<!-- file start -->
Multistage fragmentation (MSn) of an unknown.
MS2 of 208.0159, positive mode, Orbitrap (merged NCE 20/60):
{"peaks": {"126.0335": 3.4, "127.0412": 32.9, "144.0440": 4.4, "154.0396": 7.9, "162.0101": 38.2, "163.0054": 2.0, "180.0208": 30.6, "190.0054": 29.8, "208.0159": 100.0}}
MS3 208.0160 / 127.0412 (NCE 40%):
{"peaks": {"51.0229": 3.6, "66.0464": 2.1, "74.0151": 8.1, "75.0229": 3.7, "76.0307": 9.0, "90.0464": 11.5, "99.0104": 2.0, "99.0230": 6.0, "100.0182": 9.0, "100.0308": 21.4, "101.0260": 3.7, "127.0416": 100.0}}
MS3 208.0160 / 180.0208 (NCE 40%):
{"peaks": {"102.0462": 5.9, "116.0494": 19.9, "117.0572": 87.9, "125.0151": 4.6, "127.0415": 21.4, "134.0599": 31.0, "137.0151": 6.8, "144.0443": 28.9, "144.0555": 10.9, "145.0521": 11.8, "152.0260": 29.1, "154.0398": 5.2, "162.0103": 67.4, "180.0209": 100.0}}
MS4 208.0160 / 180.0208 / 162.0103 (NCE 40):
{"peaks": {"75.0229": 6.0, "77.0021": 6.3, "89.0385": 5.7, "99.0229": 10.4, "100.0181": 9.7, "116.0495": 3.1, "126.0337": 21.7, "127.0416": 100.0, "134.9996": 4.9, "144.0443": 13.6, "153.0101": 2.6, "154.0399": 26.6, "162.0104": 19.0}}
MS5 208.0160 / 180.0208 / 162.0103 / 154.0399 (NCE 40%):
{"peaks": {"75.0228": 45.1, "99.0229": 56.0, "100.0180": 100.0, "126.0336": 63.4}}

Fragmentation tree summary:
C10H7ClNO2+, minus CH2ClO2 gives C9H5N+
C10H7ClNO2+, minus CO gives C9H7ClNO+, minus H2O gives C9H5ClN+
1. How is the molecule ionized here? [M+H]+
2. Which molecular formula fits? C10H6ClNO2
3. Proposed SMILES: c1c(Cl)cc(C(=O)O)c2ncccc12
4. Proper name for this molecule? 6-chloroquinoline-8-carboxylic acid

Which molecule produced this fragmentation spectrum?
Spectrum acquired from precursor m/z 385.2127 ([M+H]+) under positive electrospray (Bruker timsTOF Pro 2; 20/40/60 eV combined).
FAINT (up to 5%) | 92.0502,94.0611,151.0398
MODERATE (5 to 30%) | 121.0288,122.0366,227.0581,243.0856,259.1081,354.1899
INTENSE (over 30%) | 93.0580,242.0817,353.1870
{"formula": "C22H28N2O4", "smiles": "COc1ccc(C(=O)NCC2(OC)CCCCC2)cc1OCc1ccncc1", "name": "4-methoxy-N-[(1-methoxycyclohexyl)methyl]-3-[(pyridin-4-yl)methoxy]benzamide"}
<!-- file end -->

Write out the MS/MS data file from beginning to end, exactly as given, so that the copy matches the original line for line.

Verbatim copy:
Multistage fragmentation (MSn) of an unknown.
MS2 of 208.0159, positive mode, Orbitrap (merged NCE 20/60):
{"peaks": {"126.0335": 3.4, "127.0412": 32.9, "144.0440": 4.4, "154.0396": 7.9, "162.0101": 38.2, "163.0054": 2.0, "180.0208": 30.6, "190.0054": 29.8, "208.0159": 100.0}}
MS3 208.0160 / 127.0412 (NCE 40%):
{"peaks": {"51.0229": 3.6, "66.0464": 2.1, "74.0151": 8.1, "75.0229": 3.7, "76.0307": 9.0, "90.0464": 11.5, "99.0104": 2.0, "99.0230": 6.0, "100.0182": 9.0, "100.0308": 21.4, "101.0260": 3.7, "127.0416": 100.0}}
MS3 208.0160 / 180.0208 (NCE 40%):
{"peaks": {"102.0462": 5.9, "116.0494": 19.9, "117.0572": 87.9, "125.0151": 4.6, "127.0415": 21.4, "134.0599": 31.0, "137.0151": 6.8, "144.0443": 28.9, "144.0555": 10.9, "145.0521": 11.8, "152.0260": 29.1, "154.0398": 5.2, "162.0103": 67.4, "180.0209": 100.0}}
MS4 208.0160 / 180.0208 / 162.0103 (NCE 40):
{"peaks": {"75.0229": 6.0, "77.0021": 6.3, "89.0385": 5.7, "99.0229": 10.4, "100.0181": 9.7, "116.0495": 3.1, "126.0337": 21.7, "127.0416": 100.0, "134.9996": 4.9, "144.0443": 13.6, "153.0101": 2.6, "154.0399": 26.6, "162.0104": 19.0}}
MS5 208.0160 / 180.0208 / 162.0103 / 154.0399 (NCE 40%):
{"peaks": {"75.0228": 45.1, "99.0229": 56.0, "100.0180": 100.0, "126.0336": 63.4}}

Fragmentation tree summary:
C10H7ClNO2+, minus CH2ClO2 gives C9H5N+
C10H7ClNO2+, minus CO gives C9H7ClNO+, minus H2O gives C9H5ClN+
1. How is the molecule ionized here? [M+H]+
2. Which molecular formula fits? C10H6ClNO2
3. Proposed SMILES: c1c(Cl)cc(C(=O)O)c2ncccc12
4. Proper name for this molecule? 6-chloroquinoline-8-carboxylic acid

Which molecule produced this fragmentation spectrum?
Spectrum acquired from precursor m/z 385.2127 ([M+H]+) under positive electrospray (Bruker timsTOF Pro 2; 20/40/60 eV combined).
FAINT (up to 5%) | 92.0502,94.0611,151.0398
MODERATE (5 to 30%) | 121.0288,122.0366,227.0581,243.0856,259.1081,354.1899
INTENSE (over 30%) | 93.0580,242.0817,353.1870
{"formula": "C22H28N2O4", "smiles": "COc1ccc(C(=O)NCC2(OC)CCCCC2)cc1OCc1ccncc1", "name": "4-methoxy-N-[(1-methoxycyclohexyl)methyl]-3-[(pyridin-4-yl)methoxy]benzamide"}